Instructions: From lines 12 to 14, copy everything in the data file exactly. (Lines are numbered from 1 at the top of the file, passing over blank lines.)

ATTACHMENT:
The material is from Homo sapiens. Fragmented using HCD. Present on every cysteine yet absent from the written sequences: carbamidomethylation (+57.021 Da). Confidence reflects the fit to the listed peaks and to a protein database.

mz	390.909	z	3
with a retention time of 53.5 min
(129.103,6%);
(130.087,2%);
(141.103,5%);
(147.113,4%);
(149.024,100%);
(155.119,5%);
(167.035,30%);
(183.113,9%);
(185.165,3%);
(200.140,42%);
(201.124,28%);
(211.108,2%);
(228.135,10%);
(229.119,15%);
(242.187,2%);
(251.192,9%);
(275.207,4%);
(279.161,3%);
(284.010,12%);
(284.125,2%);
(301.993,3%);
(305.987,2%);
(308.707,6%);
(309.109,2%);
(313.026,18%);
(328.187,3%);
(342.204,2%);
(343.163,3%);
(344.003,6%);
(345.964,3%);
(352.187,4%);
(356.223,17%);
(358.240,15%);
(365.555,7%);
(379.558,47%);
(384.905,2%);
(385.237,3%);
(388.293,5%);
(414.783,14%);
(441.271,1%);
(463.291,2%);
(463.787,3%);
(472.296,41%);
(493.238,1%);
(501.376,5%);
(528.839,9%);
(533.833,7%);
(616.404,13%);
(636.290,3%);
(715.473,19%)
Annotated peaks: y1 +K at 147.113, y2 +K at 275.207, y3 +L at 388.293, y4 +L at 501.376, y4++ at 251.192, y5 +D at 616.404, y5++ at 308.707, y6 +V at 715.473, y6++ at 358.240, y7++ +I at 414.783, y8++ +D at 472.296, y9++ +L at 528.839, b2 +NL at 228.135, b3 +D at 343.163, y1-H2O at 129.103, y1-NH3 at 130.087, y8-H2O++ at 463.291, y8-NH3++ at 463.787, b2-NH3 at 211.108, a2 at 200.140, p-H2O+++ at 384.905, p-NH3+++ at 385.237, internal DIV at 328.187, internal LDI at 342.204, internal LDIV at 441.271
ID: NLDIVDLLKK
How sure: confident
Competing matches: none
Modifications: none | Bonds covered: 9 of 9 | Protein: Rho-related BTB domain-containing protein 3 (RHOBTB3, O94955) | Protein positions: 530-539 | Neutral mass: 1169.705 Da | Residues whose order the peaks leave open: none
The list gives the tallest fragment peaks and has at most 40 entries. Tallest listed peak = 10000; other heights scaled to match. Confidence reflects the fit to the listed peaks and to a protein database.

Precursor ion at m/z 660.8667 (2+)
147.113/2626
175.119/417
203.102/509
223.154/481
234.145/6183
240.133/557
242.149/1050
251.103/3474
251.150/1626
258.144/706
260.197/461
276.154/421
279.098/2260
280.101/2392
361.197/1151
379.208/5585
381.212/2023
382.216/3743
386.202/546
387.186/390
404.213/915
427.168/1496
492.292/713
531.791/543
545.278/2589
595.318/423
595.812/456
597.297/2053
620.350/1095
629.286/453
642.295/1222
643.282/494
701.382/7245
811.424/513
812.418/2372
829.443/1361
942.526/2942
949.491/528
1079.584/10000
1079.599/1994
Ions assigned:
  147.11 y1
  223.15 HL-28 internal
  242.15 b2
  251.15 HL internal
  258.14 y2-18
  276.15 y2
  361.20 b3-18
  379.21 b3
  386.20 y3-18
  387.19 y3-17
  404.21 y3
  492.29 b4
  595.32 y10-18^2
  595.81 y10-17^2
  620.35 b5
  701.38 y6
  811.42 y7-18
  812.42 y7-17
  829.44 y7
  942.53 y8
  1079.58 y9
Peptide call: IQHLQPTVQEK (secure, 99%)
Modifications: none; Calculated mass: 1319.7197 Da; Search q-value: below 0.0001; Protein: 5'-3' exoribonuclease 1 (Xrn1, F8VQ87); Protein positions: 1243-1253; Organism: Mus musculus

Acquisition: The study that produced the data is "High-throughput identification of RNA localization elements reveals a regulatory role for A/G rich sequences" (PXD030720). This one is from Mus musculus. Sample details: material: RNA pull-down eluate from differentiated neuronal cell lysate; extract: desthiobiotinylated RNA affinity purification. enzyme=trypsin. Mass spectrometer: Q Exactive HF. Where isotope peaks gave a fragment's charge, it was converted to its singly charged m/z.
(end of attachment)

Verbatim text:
(185.165,3%);
(200.140,42%);
(201.124,28%);